There are a number of interesting tidbits in a recent article on China’s economy in The Economist. One of them is this:
For well over a decade, China has been the engine of global growth. But the blistering pace of economic expansion has slowed.
The first sentence makes me lament the state of contemporary journalism. There are ways that could have been expressed with facts and figures. Instead, the editors chose vague generalities, spiced with opinion. That a few sentences previously they bought into the 7% growth that the Chinese authorities are reporting despite solid arguments that China’s growth rate is closer to 3% doesn’t help.
“Engine”, “global”, and “growth” are interesting words. Is that actually what happened? Or did Chinese subsidy to increase industrial capacity result in a buying spree and bubbles in commodity exports by countries like Brazil and Australia? We may never know.
But I loved their reaching into the not-so-distant past and bringing this up:
“WHAT if we could just be China for a day?” mused Thomas Friedman, an American columnist, in 2010. “…We could actually, you know, authorise the right solutions.” Five years on, few are so ready to sing the praises of China’s technocrats.
It points out how greatly the Internet has changed things. When nothing every really vanishes whether you’re a politician or a celebrity journalist your old excesses can come back to haunt you. Will it incline Tom Friedman to moderate his effusive praise of authoritarians? It would make an interesting study and we can only hope.
When I read this:
China has a semi-fixed currency and semi-porous capital controls. Partly because a stronger dollar has been dragging up the yuan, the People’s Bank of China (PBOC) has tried to abandon its loose peg against the greenback since August; but it is still targeting a basket of currencies. A gradual loosening of capital controls means savers have plenty of ways to get their money out.
A weakening economy, a quasi-fixed exchange rate and more porous capital controls are a volatile combination. Looser monetary policy would boost demand. But it would also weaken the currency; and that prospect is already prompting savers to shovel their money offshore.
I wondered whether the authors remembered why the Chinese authorities started pegging the yuan to the dollar in the first place? Back in the early 90s after a series of disastrous inflations the Chinese authorities despaired of managing their currency in a way they found satisfactory so they decided to rely on the greenback.
More recently they had to have “semi-porous capital controls”. Otherwise they couldn’t get their own money out of the country in time. Those multi-million dollar houses in British Columbia, California, and Florida don’t buy themselves, you know.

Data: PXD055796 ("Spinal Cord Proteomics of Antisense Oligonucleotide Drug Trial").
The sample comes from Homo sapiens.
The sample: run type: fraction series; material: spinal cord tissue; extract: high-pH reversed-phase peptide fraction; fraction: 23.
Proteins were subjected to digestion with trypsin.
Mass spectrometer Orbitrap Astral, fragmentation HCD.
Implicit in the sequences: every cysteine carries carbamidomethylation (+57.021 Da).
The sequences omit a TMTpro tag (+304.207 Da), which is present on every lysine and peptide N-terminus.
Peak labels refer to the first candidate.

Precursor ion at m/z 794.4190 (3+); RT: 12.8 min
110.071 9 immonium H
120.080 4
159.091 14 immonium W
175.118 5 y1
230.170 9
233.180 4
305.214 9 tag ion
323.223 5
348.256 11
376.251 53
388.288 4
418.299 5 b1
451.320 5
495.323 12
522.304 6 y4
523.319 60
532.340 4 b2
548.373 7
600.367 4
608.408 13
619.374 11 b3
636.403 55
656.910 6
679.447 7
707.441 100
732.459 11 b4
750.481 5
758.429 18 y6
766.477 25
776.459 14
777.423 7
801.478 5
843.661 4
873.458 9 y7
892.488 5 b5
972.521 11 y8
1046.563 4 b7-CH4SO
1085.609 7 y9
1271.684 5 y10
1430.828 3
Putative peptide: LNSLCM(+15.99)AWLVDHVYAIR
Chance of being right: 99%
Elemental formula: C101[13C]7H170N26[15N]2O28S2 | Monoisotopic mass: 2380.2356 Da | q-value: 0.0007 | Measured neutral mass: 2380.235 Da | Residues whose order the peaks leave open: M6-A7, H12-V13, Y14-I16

When they write this:
The problem is that the expectation of depreciation risks becoming a self-fulfilling loss of confidence. That is a risk even for a country with foreign-exchange reserves of more than $3 trillion. A sharply weaker currency is also a threat to China’s companies, which have taken on $10 trillion of debt in the past eight years, roughly a tenth of it in dollars. Either those companies will fail, or China’s state-owned banks will allow them to limp on. Neither is good for growth.
what they haven’t mentioned is that when 70% of businesses and nearly all of the big ones are state-owned “Chinese companies” is just the Chinese government under another guise.
I’ve now presented three opportunities The Economist might have seized on to disambiguate the data: how important China has actually been to global growth, the amount of capital that has fled China into real overseas assets, and the role of SOEs in total Chinese corporate debt. But that would have taken reporting and stuff. It only takes two sentences to say “Don’t worry. China will be just fine” but I guess they had a 1,000 word hole to fill in the last issue.
My own view is that over a 30 year period China has used its currency and capital controls as a sort of siphon, exporting inexpensive manufactured goods and importing employment. Meanwhile, we and the Europeans, except for Germany which was busy building Chinese factories, imported the goods and de-industrialized. Over the last half dozen years China has built enormous industrial capacity, over-capacity by practically any measure. How we’re all going to pry ourselves out of this fix I don’t really know. No one seems particularly eager to relive the last 20-25 years, taking every decision and doing the opposite.
The people who’ve really been injured in all of this are people in poor countries other than China who’d like to use the model used by Japan, South Korea, and China to pull themselves up by our bootstraps. But now there’s all that Chinese overcapacity without enough Chinese, European, or American consumption for them do to that.
I see that Barry Ritholz had about the same reaction that I did, expressed considerably more tersely.